There is a way to mourn and move forward through the power of Jesus. If your heart is heavy or even if it isn’t read on.

    I have found that grief will come because we do live in a fallen sinful world. So use this  article as a roadmap to prepare for or respond to when you shed tears. 

 

If jesus shed tears then so can you

     In the words of the wise King Solomon there is a time for everything. This truth applies to weeping also. Evidence of this is the response Jesus has  when his friend Lazarus died. In John 11:35 it simply says that Jesus wept.

      so if the Son of God who  lived a perfect life wept over the loss of His friend then we can be assured shedding tears is part of the grieving process. Some people weep a lot and some a little less.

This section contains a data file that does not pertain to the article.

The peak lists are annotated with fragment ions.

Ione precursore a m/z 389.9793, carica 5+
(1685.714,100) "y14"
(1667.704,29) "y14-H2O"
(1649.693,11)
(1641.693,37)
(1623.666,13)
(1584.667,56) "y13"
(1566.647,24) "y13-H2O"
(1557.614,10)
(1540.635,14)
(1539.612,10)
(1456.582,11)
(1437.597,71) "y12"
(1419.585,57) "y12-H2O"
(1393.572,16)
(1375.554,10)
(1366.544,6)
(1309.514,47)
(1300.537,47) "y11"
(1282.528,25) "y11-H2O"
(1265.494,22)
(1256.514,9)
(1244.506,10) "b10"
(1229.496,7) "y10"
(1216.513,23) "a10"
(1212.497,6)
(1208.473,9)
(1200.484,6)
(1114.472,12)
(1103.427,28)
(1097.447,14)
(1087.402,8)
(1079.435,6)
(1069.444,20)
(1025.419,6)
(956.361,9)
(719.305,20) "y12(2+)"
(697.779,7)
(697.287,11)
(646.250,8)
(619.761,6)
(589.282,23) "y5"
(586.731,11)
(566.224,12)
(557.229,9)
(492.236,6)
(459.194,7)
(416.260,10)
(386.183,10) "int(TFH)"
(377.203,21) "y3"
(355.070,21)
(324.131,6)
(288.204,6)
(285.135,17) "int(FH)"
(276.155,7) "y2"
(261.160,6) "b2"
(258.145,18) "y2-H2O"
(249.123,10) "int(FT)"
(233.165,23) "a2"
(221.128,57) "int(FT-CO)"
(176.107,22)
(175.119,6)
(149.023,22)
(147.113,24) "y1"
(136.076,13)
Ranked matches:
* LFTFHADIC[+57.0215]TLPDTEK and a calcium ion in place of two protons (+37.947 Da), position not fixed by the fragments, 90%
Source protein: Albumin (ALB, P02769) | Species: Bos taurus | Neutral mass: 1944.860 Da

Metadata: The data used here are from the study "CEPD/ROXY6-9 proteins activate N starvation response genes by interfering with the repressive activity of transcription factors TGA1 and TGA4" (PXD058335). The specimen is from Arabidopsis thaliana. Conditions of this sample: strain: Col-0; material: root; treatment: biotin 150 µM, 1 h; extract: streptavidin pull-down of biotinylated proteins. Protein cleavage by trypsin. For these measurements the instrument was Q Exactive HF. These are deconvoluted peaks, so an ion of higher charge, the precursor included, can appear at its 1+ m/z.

But the important factor is that we do allow ourselves time to process the loss of a loved one. We cannot change what has happened and we cannot change what we didn’t do. 

    But we can allow ourselves some grace to weep over what no longer is. If we refuse to allow ourselves to mourn properly it can affect our relationship with God. This is because unshed tears can become unmovable barriers between us and God. 

    This is because our  unshed tears of mourning turn our thankful hearts into  bitter  vessels of sorrow.So as trivial as it sounds it does a soul good to weep and let it out. But though Jesus did weep he did not simply stop there. 

All shed tears are not equal

     in 1 Thessalonians 4:13-14 the Apostle Paul shares some insightful news. Paul is addressing the issue of mourning well. He doesn’t command the early Church Christians not to mourn. 

     The apostle Paul wanted them to be informed about those who have moved on before them. His way forward was for them to mourn hopefully. 

     His message to them was that he did not want them to grieve as those who did not have hope. Like me you are probably saying at this point aren’t those two things impossible to do at the same time?